Almost all the other actors had previously worked with either Glenn, myself or Rodrigo, so it was a bunch of people who were very willing to jump on board and be involved in something interesting and exciting, with hardly any money. And it very much had that ensemble feeling that you get with theatre. There was a lot of attention paid to the other characters, as well. They have a very rich history. It wasn’t just about Albert Nobbs; it was about all the other people in the hotel.

Unlike theatre, everything about this film is subtle, including the humor, and there’s an intimacy that can be achieved only with film. What do you think?

What’s wonderful about the intimacy of the film is that Albert doesn’t show anything or really say anything. It’s all in the way that Albert views people and what’s going on in Albert’s head as Albert changes. That’s a very intimate thing and that’s the story, ultimately.

I first saw your work 20 years ago in the BBC‘s “Portrait of Marriage” miniseries. You played the main character, Vita Sackville-West, who was a lesbian. What was that experience like?

It was great and I loved playing Vita. It was completely exhausting, though, because we spent a lot more time shooting than ever happens now. We shot it for months and months and months. It was a very grueling shoot and I wasn’t good at pacing myself. I got unbelievably tired, I seem to remember. Other than that, it was an amazing ride playing her because she was such an interesting character. Like any actor, I’ve always enjoyed playing characters that are very different from myself. I found Vita fascinating. Of course, when you play a real person, that’s always really fascinating as you try to understand all the elements of that character. Vita was an extraordinary person who was great to play. The only thing she has in common with the Hubert character is that they’re both gay. They’re completely different people, spectacularly different. I don’t think Vita was particularly kind or a hugely empathetic person or had the same sense of humor as Hubert. She was upper class, not working class. She never wanted to be a man; she liked being a woman.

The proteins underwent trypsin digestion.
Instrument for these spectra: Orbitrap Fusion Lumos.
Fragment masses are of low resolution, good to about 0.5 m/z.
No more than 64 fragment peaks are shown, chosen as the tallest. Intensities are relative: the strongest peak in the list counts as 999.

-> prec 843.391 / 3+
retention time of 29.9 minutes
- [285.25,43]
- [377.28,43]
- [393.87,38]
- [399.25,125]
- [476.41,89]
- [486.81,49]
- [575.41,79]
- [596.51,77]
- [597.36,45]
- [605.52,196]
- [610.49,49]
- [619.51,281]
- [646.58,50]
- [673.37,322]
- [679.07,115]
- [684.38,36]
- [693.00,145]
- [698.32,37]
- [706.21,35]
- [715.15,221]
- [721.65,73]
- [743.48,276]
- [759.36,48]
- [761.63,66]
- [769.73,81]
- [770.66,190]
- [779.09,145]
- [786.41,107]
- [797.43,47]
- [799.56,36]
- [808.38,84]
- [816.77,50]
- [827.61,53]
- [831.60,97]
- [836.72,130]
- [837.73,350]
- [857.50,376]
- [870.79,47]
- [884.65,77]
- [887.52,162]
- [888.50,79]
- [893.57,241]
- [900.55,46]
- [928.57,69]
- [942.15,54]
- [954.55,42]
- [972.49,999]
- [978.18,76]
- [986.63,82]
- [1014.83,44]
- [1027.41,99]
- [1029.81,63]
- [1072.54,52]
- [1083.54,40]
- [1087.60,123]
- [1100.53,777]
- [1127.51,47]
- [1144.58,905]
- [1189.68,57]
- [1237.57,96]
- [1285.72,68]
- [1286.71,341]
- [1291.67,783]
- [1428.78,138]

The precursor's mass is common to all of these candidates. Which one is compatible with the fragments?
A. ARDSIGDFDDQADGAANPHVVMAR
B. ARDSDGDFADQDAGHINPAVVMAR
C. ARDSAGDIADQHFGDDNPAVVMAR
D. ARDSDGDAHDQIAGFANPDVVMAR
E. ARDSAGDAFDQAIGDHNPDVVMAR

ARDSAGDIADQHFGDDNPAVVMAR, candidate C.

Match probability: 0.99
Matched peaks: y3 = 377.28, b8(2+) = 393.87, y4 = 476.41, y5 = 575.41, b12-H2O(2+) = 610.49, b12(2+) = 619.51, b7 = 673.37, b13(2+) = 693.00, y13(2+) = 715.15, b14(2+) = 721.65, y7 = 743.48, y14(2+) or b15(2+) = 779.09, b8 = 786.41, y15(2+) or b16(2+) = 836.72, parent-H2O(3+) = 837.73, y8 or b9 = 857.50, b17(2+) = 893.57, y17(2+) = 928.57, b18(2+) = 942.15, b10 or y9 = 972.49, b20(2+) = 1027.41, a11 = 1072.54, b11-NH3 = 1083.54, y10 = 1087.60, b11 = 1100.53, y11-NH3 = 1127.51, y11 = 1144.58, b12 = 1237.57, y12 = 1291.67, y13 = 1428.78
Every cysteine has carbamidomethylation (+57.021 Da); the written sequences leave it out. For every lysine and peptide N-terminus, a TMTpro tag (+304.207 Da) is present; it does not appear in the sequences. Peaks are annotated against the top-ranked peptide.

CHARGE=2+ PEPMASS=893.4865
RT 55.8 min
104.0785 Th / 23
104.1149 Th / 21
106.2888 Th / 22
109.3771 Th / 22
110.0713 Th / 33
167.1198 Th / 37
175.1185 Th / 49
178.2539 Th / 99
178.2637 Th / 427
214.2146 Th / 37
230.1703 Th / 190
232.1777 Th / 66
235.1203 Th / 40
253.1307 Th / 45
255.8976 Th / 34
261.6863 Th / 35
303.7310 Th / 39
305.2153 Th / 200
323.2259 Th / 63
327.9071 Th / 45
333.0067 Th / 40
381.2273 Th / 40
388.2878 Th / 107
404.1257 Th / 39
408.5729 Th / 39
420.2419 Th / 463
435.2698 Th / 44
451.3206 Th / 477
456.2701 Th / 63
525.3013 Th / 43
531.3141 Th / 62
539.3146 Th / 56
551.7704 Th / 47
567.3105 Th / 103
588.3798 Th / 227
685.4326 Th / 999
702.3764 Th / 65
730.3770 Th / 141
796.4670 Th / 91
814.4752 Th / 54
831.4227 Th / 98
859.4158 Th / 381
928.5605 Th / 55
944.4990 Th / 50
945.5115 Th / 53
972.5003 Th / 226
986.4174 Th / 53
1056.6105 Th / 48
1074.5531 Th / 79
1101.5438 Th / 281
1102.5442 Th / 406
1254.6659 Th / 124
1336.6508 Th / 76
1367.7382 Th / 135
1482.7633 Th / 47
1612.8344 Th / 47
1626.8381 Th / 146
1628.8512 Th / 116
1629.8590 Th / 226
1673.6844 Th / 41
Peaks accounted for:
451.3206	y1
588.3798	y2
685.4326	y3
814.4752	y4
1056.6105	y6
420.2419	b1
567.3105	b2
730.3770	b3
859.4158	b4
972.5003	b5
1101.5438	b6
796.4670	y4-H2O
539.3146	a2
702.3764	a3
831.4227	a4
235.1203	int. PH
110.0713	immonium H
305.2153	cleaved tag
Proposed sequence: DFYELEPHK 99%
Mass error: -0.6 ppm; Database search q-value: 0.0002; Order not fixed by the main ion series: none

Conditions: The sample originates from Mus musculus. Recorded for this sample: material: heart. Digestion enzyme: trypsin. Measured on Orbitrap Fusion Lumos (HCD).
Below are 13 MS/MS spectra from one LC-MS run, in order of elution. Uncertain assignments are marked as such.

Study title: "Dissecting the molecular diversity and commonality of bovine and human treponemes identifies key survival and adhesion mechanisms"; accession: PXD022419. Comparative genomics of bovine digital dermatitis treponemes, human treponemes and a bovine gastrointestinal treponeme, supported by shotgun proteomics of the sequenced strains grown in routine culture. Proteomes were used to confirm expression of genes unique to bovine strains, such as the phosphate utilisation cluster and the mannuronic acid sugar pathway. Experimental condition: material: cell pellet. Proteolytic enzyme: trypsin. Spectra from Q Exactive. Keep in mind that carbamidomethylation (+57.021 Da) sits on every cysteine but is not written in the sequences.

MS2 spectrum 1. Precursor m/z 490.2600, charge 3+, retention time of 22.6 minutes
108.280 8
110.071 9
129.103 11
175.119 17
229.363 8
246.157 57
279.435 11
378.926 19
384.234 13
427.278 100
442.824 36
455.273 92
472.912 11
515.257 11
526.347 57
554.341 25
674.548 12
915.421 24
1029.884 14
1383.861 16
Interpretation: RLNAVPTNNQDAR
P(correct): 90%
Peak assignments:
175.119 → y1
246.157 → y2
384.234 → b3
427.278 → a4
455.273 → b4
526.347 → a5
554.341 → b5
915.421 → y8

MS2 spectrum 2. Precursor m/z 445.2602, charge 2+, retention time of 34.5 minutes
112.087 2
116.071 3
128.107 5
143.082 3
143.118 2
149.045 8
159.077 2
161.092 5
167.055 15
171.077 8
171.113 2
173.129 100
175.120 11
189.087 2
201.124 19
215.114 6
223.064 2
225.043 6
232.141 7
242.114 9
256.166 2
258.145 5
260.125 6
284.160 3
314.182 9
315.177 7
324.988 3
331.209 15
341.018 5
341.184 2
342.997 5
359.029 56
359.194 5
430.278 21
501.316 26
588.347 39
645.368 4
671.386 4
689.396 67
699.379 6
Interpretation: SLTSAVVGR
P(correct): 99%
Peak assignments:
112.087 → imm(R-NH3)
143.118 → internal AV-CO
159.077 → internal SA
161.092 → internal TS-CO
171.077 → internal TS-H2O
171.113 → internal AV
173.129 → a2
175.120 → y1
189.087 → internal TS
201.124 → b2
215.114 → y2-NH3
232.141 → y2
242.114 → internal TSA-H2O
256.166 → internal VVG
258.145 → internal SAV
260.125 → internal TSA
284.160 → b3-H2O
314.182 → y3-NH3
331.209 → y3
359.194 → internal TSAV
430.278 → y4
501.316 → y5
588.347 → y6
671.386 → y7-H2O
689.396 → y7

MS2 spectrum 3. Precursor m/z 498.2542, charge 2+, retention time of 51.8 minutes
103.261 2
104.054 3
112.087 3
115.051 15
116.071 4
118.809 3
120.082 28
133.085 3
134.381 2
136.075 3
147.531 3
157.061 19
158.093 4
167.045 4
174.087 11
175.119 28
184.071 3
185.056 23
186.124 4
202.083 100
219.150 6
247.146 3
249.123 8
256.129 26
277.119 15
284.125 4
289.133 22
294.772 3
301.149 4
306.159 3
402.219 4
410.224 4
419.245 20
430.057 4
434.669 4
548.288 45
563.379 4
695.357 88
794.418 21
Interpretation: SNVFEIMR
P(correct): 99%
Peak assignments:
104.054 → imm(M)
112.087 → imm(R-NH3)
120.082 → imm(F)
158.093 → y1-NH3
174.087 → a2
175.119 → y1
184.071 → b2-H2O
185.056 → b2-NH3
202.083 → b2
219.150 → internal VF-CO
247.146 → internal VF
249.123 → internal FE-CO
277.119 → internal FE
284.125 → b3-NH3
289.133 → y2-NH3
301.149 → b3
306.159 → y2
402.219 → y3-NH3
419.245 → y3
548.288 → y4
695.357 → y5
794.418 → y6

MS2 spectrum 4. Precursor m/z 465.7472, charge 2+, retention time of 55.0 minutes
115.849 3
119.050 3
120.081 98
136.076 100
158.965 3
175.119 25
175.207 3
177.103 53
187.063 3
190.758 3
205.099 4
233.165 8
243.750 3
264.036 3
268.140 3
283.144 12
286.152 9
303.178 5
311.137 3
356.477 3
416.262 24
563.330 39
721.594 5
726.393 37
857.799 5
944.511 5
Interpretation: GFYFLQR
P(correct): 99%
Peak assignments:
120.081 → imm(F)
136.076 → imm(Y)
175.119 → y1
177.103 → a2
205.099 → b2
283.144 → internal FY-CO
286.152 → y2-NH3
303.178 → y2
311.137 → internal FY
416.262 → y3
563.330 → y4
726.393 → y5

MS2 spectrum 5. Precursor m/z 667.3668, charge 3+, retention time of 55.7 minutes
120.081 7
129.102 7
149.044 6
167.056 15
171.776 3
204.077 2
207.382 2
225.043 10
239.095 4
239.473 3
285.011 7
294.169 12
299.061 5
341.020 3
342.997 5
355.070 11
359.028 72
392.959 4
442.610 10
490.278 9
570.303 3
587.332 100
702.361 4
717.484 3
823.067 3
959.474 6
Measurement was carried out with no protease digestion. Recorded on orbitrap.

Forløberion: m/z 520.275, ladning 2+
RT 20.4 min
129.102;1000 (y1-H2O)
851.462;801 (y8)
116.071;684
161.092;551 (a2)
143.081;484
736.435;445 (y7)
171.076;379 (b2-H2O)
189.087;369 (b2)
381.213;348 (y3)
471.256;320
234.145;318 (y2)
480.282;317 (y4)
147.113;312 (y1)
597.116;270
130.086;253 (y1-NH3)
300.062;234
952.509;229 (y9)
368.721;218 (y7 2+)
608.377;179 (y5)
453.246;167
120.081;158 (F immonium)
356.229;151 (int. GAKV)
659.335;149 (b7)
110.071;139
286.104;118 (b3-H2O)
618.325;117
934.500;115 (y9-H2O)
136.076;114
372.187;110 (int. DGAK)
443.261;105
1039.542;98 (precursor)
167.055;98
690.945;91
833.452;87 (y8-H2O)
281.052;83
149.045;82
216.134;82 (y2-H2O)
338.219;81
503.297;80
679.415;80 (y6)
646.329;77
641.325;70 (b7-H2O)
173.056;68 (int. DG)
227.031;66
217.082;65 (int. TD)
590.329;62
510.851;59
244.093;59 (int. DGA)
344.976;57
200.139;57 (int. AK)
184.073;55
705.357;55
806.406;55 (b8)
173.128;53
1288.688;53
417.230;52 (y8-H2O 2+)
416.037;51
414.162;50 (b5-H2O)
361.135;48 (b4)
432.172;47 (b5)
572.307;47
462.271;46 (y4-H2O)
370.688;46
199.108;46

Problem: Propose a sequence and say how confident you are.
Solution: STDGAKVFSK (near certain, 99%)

Can you talk about significance of the beach scene in Albert Nobbs, where Albert and Hubert are dressed as women? How did that fit into the story?